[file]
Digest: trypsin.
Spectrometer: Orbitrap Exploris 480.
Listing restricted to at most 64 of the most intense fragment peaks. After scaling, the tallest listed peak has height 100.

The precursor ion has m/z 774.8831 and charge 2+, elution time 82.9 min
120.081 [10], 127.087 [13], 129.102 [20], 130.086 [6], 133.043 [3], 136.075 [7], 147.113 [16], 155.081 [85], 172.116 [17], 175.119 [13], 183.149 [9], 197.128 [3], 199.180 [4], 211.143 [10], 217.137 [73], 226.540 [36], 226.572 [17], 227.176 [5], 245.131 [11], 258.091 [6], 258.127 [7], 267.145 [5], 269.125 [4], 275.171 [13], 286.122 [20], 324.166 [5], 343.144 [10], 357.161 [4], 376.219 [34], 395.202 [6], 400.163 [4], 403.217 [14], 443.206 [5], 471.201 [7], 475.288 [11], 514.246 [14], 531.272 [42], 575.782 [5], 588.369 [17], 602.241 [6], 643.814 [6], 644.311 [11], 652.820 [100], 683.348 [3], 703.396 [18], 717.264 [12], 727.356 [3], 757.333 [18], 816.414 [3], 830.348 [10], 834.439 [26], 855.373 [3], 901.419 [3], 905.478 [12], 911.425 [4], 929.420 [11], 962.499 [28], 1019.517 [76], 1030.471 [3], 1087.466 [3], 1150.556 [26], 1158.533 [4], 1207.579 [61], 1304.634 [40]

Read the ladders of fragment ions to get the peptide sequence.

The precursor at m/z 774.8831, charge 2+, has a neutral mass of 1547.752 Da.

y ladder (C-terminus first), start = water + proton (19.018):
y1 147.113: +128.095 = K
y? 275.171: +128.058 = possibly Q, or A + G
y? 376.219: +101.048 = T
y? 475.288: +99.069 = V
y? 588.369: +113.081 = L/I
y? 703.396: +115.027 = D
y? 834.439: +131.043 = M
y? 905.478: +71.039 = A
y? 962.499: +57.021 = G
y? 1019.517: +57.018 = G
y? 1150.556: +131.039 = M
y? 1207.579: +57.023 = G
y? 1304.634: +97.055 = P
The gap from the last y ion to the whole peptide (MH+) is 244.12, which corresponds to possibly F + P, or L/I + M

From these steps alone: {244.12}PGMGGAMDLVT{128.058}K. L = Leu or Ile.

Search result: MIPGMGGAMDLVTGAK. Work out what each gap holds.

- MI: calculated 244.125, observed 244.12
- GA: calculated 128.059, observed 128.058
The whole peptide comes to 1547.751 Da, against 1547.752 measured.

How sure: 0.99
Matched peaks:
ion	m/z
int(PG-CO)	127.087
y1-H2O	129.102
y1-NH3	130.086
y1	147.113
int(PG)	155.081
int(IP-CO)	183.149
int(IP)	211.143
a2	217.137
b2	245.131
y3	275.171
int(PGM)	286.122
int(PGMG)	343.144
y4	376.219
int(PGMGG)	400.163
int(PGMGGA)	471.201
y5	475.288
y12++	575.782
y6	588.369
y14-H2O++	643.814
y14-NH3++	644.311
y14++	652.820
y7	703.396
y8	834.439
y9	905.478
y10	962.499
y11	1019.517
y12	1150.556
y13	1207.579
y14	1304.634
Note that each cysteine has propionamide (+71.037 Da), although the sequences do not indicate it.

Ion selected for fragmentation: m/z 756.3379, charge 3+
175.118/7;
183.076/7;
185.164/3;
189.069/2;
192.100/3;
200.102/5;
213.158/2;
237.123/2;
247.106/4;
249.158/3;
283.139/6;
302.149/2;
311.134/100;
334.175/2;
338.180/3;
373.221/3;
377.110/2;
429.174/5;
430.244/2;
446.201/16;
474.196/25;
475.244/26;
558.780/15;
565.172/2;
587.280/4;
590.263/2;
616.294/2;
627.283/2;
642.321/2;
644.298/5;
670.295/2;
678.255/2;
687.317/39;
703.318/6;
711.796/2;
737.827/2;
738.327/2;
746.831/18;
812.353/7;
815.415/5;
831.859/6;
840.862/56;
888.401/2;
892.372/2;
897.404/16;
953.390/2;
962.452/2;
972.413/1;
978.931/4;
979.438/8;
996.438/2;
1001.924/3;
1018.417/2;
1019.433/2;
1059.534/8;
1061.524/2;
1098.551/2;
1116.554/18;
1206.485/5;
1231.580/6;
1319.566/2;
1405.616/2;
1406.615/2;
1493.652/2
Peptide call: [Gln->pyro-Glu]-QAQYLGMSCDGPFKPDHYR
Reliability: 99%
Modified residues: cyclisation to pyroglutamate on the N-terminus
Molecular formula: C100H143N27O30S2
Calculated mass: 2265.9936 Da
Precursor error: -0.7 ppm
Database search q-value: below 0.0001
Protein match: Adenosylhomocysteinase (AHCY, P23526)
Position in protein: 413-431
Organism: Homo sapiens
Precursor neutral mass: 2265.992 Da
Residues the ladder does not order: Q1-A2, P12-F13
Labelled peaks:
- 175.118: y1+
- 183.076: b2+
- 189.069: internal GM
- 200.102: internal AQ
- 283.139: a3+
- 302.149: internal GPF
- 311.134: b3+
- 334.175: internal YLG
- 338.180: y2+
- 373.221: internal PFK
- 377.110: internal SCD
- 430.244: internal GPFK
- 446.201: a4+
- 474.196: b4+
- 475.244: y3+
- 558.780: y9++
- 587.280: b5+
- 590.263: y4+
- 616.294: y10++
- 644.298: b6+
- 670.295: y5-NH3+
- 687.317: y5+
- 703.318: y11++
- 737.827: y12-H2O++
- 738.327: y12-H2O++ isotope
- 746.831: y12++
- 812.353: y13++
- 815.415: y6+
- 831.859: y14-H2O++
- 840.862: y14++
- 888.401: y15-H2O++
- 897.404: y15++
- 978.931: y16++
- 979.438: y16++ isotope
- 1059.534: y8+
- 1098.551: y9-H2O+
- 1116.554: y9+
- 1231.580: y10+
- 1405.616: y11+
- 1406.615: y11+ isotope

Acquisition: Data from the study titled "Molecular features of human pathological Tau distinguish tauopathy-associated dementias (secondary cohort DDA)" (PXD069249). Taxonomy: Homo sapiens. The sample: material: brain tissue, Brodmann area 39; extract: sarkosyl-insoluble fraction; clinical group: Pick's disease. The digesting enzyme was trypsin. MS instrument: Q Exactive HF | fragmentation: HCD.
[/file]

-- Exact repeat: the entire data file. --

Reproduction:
Digest: trypsin.
Spectrometer: Orbitrap Exploris 480.
Listing restricted to at most 64 of the most intense fragment peaks. After scaling, the tallest listed peak has height 100.

The precursor ion has m/z 774.8831 and charge 2+, elution time 82.9 min
120.081 [10], 127.087 [13], 129.102 [20], 130.086 [6], 133.043 [3], 136.075 [7], 147.113 [16], 155.081 [85], 172.116 [17], 175.119 [13], 183.149 [9], 197.128 [3], 199.180 [4], 211.143 [10], 217.137 [73], 226.540 [36], 226.572 [17], 227.176 [5], 245.131 [11], 258.091 [6], 258.127 [7], 267.145 [5], 269.125 [4], 275.171 [13], 286.122 [20], 324.166 [5], 343.144 [10], 357.161 [4], 376.219 [34], 395.202 [6], 400.163 [4], 403.217 [14], 443.206 [5], 471.201 [7], 475.288 [11], 514.246 [14], 531.272 [42], 575.782 [5], 588.369 [17], 602.241 [6], 643.814 [6], 644.311 [11], 652.820 [100], 683.348 [3], 703.396 [18], 717.264 [12], 727.356 [3], 757.333 [18], 816.414 [3], 830.348 [10], 834.439 [26], 855.373 [3], 901.419 [3], 905.478 [12], 911.425 [4], 929.420 [11], 962.499 [28], 1019.517 [76], 1030.471 [3], 1087.466 [3], 1150.556 [26], 1158.533 [4], 1207.579 [61], 1304.634 [40]

Read the ladders of fragment ions to get the peptide sequence.

The precursor at m/z 774.8831, charge 2+, has a neutral mass of 1547.752 Da.

y ladder (C-terminus first), start = water + proton (19.018):
y1 147.113: +128.095 = K
y? 275.171: +128.058 = possibly Q, or A + G
y? 376.219: +101.048 = T
y? 475.288: +99.069 = V
y? 588.369: +113.081 = L/I
y? 703.396: +115.027 = D
y? 834.439: +131.043 = M
y? 905.478: +71.039 = A
y? 962.499: +57.021 = G
y? 1019.517: +57.018 = G
y? 1150.556: +131.039 = M
y? 1207.579: +57.023 = G
y? 1304.634: +97.055 = P
The gap from the last y ion to the whole peptide (MH+) is 244.12, which corresponds to possibly F + P, or L/I + M

From these steps alone: {244.12}PGMGGAMDLVT{128.058}K. L = Leu or Ile.

Search result: MIPGMGGAMDLVTGAK. Work out what each gap holds.

- MI: calculated 244.125, observed 244.12
- GA: calculated 128.059, observed 128.058
The whole peptide comes to 1547.751 Da, against 1547.752 measured.

How sure: 0.99
Matched peaks:
ion	m/z
int(PG-CO)	127.087
y1-H2O	129.102
y1-NH3	130.086
y1	147.113
int(PG)	155.081
int(IP-CO)	183.149
int(IP)	211.143
a2	217.137
b2	245.131
y3	275.171
int(PGM)	286.122
int(PGMG)	343.144
y4	376.219
int(PGMGG)	400.163
int(PGMGGA)	471.201
y5	475.288
y12++	575.782
y6	588.369
y14-H2O++	643.814
y14-NH3++	644.311
y14++	652.820
y7	703.396
y8	834.439
y9	905.478
y10	962.499
y11	1019.517
y12	1150.556
y13	1207.579
y14	1304.634
Note that each cysteine has propionamide (+71.037 Da), although the sequences do not indicate it.

Ion selected for fragmentation: m/z 756.3379, charge 3+
175.118/7;
183.076/7;
185.164/3;
189.069/2;
192.100/3;
200.102/5;
213.158/2;
237.123/2;
247.106/4;
249.158/3;
283.139/6;
302.149/2;
311.134/100;
334.175/2;
338.180/3;
373.221/3;
377.110/2;
429.174/5;
430.244/2;
446.201/16;
474.196/25;
475.244/26;
558.780/15;
565.172/2;
587.280/4;
590.263/2;
616.294/2;
627.283/2;
642.321/2;
644.298/5;
670.295/2;
678.255/2;
687.317/39;
703.318/6;
711.796/2;
737.827/2;
738.327/2;
746.831/18;
812.353/7;
815.415/5;
831.859/6;
840.862/56;
888.401/2;
892.372/2;
897.404/16;
953.390/2;
962.452/2;
972.413/1;
978.931/4;
979.438/8;
996.438/2;
1001.924/3;
1018.417/2;
1019.433/2;
1059.534/8;
1061.524/2;
1098.551/2;
1116.554/18;
1206.485/5;
1231.580/6;
1319.566/2;
1405.616/2;
1406.615/2;
1493.652/2
Peptide call: [Gln->pyro-Glu]-QAQYLGMSCDGPFKPDHYR
Reliability: 99%
Modified residues: cyclisation to pyroglutamate on the N-terminus
Molecular formula: C100H143N27O30S2
Calculated mass: 2265.9936 Da
Precursor error: -0.7 ppm
Database search q-value: below 0.0001
Protein match: Adenosylhomocysteinase (AHCY, P23526)
Position in protein: 413-431
Organism: Homo sapiens
Precursor neutral mass: 2265.992 Da
Residues the ladder does not order: Q1-A2, P12-F13
Labelled peaks:
- 175.118: y1+
- 183.076: b2+
- 189.069: internal GM
- 200.102: internal AQ
- 283.139: a3+
- 302.149: internal GPF
- 311.134: b3+
- 334.175: internal YLG
- 338.180: y2+
- 373.221: internal PFK
- 377.110: internal SCD
- 430.244: internal GPFK
- 446.201: a4+
- 474.196: b4+
- 475.244: y3+
- 558.780: y9++
- 587.280: b5+
- 590.263: y4+
- 616.294: y10++
- 644.298: b6+
- 670.295: y5-NH3+
- 687.317: y5+
- 703.318: y11++
- 737.827: y12-H2O++
- 738.327: y12-H2O++ isotope
- 746.831: y12++
- 812.353: y13++
- 815.415: y6+
- 831.859: y14-H2O++
- 840.862: y14++
- 888.401: y15-H2O++
- 897.404: y15++
- 978.931: y16++
- 979.438: y16++ isotope
- 1059.534: y8+
- 1098.551: y9-H2O+
- 1116.554: y9+
- 1231.580: y10+
- 1405.616: y11+
- 1406.615: y11+ isotope

Acquisition: Data from the study titled "Molecular features of human pathological Tau distinguish tauopathy-associated dementias (secondary cohort DDA)" (PXD069249). Taxonomy: Homo sapiens. The sample: material: brain tissue, Brodmann area 39; extract: sarkosyl-insoluble fraction; clinical group: Pick's disease. The digesting enzyme was trypsin. MS instrument: Q Exactive HF | fragmentation: HCD.